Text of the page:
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Soviet Politicians Speak Out

But Gromyko, Pozner, and Yeltsin rely on cold-war cliches in their respective autobiographies

MEMOIRS by Andrei Gromyko, Foreword by Henry Kissinger, New York: Doubleday, 414 pp., $24.95 PARTING WITH ILLUSIONS by Vladimir Pozner, New York: Atlantic Monthly Press, 324 pp., $19.95 AGAINST THE GRAIN: AN AUTOBIOGRAPHY by Boris Yeltsin, New York: Summit Books, 263 pp., $19.95 AMERICANS too often overlook their history; Soviets are constantly - and painfully - reminded of theirs.

Consider these autobiographies. All are very different (so much for cold-war stereotypes about ``faceless,'' ``monolithic'' Soviets), with thinly disguised, yet distinctive personal agendas. Over each book, however, hovers the same question: How can dictatorship be avoided, legitimacy provided, and dynamism encouraged, in a reformed Soviet state?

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Andrei Gromyko, that quintessential Czarist/Soviet bureaucrat, here performs a last service to the state he served until his death last July, by offering a cold-war view of a righteous Soviet Union, constantly besieged by the capitalist world.

Vladimir Pozner, the personification for American television of a reasonable, humanistic Soviet spokesman, simultaneously defends and criticizes the Soviet system, while also hinting at the painful shifts and expedients it demanded of this ambitious outsider from New York.

Boris Yeltsin, that tough-talking Siberian cowboy and would-be successor to Gorbachev, denounces the elite, the privileged, and Gorbachev himself, in populist language that may delight ordinary Soviets.

Though evocative and occasionally informative, these are burdensome books for the general reader. Gromyko is dull, defensive, disdainful of the West; Pozner is evasive and meandering; and Yeltsin is simplistic, egocentric, without insight or subtlety.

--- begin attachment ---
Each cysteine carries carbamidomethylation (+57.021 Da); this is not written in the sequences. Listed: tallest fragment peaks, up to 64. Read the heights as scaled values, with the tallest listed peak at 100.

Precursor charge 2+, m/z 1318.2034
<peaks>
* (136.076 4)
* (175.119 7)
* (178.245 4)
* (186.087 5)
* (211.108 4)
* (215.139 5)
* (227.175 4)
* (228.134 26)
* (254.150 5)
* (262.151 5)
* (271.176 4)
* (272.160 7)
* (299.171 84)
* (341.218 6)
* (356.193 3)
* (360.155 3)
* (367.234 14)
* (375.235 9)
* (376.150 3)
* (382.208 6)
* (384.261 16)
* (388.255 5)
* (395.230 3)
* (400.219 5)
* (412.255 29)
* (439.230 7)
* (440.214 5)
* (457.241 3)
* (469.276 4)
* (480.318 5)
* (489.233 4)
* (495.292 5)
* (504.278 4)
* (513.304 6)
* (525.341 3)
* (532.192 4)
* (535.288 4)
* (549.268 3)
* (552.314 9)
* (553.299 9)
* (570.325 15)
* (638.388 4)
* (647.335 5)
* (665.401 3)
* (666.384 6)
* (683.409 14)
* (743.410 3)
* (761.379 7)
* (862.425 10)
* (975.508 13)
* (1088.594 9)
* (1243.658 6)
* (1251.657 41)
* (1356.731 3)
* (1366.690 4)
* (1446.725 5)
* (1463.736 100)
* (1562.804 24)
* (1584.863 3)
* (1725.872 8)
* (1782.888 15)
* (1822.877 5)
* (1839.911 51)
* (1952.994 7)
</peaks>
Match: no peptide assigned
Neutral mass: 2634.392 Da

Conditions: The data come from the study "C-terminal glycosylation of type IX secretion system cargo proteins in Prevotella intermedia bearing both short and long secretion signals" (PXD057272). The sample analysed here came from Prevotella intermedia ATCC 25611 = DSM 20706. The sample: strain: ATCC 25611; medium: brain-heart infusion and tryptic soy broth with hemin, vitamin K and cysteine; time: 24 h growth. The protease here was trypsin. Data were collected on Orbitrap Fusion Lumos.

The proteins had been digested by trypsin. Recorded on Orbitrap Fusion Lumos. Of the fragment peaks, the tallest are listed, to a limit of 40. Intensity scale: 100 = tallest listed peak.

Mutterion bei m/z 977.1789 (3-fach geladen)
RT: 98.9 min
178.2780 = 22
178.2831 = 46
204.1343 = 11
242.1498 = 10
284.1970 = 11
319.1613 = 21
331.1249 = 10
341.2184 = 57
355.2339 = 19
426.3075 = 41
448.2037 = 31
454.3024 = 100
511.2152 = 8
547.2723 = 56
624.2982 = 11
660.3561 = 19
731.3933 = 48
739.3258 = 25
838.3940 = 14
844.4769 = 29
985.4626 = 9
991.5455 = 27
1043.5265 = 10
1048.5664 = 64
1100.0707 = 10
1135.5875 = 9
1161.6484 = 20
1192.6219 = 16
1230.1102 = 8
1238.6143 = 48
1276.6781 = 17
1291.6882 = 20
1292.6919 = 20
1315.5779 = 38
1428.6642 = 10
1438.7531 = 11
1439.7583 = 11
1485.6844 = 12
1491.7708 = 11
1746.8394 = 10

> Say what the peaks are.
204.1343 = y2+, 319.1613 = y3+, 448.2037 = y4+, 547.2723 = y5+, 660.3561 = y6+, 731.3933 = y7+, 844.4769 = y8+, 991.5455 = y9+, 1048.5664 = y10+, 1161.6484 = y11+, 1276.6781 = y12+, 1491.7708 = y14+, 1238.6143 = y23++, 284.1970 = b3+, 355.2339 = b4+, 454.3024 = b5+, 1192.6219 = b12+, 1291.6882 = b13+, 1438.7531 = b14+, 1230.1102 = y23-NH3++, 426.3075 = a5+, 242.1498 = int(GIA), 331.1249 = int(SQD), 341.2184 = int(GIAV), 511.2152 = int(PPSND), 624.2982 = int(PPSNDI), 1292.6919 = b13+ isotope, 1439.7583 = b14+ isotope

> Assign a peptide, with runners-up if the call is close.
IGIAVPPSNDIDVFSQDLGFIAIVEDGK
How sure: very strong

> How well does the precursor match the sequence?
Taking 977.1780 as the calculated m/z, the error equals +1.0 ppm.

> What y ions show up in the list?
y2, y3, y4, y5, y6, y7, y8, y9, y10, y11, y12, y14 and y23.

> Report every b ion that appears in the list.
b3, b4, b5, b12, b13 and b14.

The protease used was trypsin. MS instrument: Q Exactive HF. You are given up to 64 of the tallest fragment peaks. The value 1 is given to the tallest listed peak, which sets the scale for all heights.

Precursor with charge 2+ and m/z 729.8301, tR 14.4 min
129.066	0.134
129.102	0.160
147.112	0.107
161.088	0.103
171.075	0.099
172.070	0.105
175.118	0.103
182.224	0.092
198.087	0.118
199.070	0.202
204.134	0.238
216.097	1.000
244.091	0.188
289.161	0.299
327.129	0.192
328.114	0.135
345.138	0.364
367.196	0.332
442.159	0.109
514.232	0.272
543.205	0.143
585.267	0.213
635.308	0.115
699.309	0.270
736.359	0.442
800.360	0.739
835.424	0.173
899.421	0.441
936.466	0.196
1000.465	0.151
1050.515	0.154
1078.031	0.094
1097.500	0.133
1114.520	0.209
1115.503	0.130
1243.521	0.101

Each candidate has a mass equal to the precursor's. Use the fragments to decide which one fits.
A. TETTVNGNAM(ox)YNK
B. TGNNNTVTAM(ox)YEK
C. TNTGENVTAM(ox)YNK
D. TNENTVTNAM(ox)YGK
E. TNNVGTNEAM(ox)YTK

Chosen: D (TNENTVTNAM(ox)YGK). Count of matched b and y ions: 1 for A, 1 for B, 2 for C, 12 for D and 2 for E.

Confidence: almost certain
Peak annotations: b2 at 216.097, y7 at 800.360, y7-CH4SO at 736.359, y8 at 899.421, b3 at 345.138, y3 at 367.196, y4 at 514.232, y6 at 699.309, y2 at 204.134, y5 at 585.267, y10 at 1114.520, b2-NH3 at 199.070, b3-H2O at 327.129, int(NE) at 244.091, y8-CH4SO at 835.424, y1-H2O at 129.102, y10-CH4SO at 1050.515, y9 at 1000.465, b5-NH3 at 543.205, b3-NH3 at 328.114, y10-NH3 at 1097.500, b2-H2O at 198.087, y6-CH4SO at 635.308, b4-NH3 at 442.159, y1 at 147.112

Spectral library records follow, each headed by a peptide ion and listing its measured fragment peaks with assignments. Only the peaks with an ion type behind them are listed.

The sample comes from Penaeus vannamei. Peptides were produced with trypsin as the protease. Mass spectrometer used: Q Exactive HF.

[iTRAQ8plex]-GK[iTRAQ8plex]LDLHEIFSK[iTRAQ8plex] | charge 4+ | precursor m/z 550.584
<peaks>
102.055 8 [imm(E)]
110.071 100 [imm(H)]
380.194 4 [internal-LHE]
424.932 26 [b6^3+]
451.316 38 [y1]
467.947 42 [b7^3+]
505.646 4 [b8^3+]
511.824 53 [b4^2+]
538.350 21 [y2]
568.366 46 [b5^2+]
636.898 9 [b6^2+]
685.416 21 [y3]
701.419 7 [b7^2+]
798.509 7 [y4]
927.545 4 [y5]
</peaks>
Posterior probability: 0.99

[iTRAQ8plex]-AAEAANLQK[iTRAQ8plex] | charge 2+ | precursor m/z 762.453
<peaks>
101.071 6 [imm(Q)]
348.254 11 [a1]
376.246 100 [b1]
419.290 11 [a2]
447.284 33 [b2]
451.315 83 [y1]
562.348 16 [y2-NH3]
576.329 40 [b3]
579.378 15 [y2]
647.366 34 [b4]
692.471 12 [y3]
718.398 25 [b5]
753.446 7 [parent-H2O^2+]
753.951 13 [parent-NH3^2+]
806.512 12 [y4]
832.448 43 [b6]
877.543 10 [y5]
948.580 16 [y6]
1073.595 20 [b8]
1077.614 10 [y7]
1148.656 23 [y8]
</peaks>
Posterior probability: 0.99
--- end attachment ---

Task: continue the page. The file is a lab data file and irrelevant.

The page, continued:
But let's face it. Many public figures are flat and dreary as writers: witness Paul Nitze's recent memoirs. Truly interesting memoirs, `a la Acheson, Kissinger, or de Gaulle, require introspection, literary grace, the long view; these are rarities, especially among public personages who usually live for the here and now.

The peculiar publishing circumstances of these books impose further difficulties. Gromyko's memoirs first appeared in Russian in two fat volumes, far too much for an American audience. The American publisher then required much cut-and-paste work, plus new material on various personalities - especially Stalin - who might interest American readers. The result is too superficial for scholars, yet too stiff for the general public.

Pozner and Yeltsin, by contrast, apparently are writing for the American market; there is no sign that either book will appear in Russian. Both seem to have been compiled hastily, at odd moments in busy lives. Neither author displays the insight or skill needed to go beyond thumbnail accounts of Soviet political or cultural shenanigans; outsiders may feel adrift.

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There are doubtless useful tidbits for specialists who track Pozner and the increasingly important Yeltsin, but this hardly compensates for the absence of depth and coherence, and for pages that move as fitfully as balky cars on a bumpy road.

Andrei Gromyko's Memoirs are more predictable, less pretentious. His is the authentic voice of the foreign policy apparatchik, rooted in the geopolitical conceptions of 19th-century czardom, with an admixture of Marxist dogma and anti-German trauma.

Gromyko proudly labels himself ``a Communist to the marrow of my bones.'' Yet his is a profoundly conservative, defensive Communism, always fearful lest terrible forces - NATO? the Pentagon? Muslim extremism? - will rip the world asunder.

West Germany is of course his greatest fear. Gromyko was eight years old in 1918 when the ``Germans arrived like an enslaving force'' in his Byelorussian village; he was 31, and soon to become ambassador in Washington, when the Germans struck in 1941.

Hence his suspicions about NATO, the American bases circling the Soviet Union, and even Helmut Schmidt, whose wartime service in Russia is not forgotten: ``he had not fully freed himself from the outlook of an officer in the German Wehrmacht.''